Xeikon has unveiled its plans to get into the digital corrugated market, announcing a new platform based around a single pass inkjet press. Xeikon has named the platform Idera though there’s very little detail on the press itself or what else the platform might include.
That said, I have been discussing this press with Xeikon for the past year and now that the company has gone public I’m able to fill this out with a little more information on the press itself. It’s a sheetfed flatbed machine, designed for single pass post-printing to corrugated boards. It takes coated and uncoated corrugated sheets up to 1.6m wide x 2.8m long. Native resolution is said to be 600dpi and Xeikon says there is the “possibility to use variable drop sizes”.
The maximum speed is said to be 150mpm though I believe that 70-90mpm will be more realistic for anyone needing better image quality. In any case, it is strange that Xeikon has opted to quote productivity in terms of linear metres per minute when for a sheetfed flatbed machine it would be more useful to know how many boards per hour the machine can handle, as that figure would also take into account the time needed to put the boards on the bed, print and then remove them.
It has a modular design with the boards fed from a pile and a stacker to unload the printed boards. The exact configuration depends on customer needs – coated boards, for example, would probably require an inline dryer.
Xeikon has worked with a partner which has developed the chassis and transport system, but won’t say who at this stage. So Xeikon itself is mainly supplying the imaging system and the front end, which will be based on the proven X-800 that’s powered all of Xeikon’s existing presses for some years now.
It will use water-based inks, developed in conjunction with Xeikon’s parent company, Flint. Frank Jacobs, product manager for Xeikon’s corrugated project, says: “Water-based is absolutely crucial for us because we are obligated to the high standards that Flint needs for food approval and so UV ink was not an option.”
Jacobs adds: “The development is basically a Xeikon development with the help of people from Flint. We have no access to that market from a commercial point of view and Flint does.” Flint already supplies both gravure and flexo inks to the paper and board market and has a number of UV inkjet inks but the water-based inkjet ink is a new development for both companies. Jacobs explains: “We built an inkjet competence centre in Lier and have quite some R&D capacity in terms of small batches and measurements. We hired specialists so we have a nice team and we also can rely on the competence that Flint has.”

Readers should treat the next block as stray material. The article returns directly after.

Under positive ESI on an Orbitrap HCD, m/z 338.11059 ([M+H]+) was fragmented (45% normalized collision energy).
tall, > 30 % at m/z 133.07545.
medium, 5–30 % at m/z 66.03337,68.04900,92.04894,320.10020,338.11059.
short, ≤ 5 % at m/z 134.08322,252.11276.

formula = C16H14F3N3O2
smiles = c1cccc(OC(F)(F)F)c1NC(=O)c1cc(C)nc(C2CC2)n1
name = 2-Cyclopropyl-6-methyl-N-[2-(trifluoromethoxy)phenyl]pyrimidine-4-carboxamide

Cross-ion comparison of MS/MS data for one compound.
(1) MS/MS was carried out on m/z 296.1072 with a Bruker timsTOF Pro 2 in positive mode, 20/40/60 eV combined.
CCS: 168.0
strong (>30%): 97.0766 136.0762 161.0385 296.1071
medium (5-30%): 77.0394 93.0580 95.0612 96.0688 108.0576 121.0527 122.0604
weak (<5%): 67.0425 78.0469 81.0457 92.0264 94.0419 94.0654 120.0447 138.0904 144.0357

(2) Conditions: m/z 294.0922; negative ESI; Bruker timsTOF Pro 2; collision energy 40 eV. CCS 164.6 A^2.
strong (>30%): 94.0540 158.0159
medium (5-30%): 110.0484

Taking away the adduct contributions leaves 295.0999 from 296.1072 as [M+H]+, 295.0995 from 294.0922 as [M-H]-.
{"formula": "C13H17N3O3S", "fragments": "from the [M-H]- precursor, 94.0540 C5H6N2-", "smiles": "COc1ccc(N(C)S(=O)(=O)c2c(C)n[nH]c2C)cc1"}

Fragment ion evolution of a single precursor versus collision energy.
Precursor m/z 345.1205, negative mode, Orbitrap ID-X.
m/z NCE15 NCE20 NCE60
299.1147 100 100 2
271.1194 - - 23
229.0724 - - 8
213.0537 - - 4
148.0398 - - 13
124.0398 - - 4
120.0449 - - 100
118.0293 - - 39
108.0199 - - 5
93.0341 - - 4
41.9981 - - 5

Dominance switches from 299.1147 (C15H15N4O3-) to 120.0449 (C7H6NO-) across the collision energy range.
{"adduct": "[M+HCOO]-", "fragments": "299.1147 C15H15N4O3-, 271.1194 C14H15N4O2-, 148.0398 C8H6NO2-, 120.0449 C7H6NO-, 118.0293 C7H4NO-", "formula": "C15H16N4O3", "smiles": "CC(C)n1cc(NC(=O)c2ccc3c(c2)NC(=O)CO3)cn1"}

Jacobs says that the decision to build a corrugated press followed a strategic review to see what markets Xeikon should be active in. For those less familiar with the corrugated market, post-printing means printing to the corrugated board after it’s been formed. The alternative, pre-printing, involves printing to a liner that’s then glued to the fluting to become the face of the finished board. But my impression is that the industry is moving to post-printing because it cuts down the number of steps needed and is logistically easier to manage. However, Post-printing can be tricky because there’s a greater risk of damaging the boards whilst transporting them through the printer so the feeder and stacker systems have to be designed with some care. The non-contact nature of inkjet means that there’s no issue with the printing itself but you do have to be careful that drying used for the ink doesn’t affect the adhesives that are holding the different elements of the board together.
I believe that Xeikon’s original plan was to show the finished press off at the Drupa show that was originally scheduled for June 2020 and that Xeikon appears to be somewhat behind schedule, which to be fair is not unusual for any vendor developing a brand new platform.
The current plan is to have a complete corrugated printing line installed at Xeikon’s headquarters in Lier, Belgium by September, and to invite interested players from the corrugated industry for testing. It’s likely that Xeikon will have a machine to show at next year’s Drupa though I believe that it will not be commercially available until later in 2021.
That presumably explains why Xeikon has not been able to discuss what else the Idera platform might include, and does not yet appear to have an actual name for the press itself, or even a photograph or a mockup or any kind of image to illustrate that press that it’s comfortable sharing. Personally, without all these things, I would have kept quiet and not bothered making this announcement now, if only to avoid giving the impression that so far Xeikon has no idera on corrugated.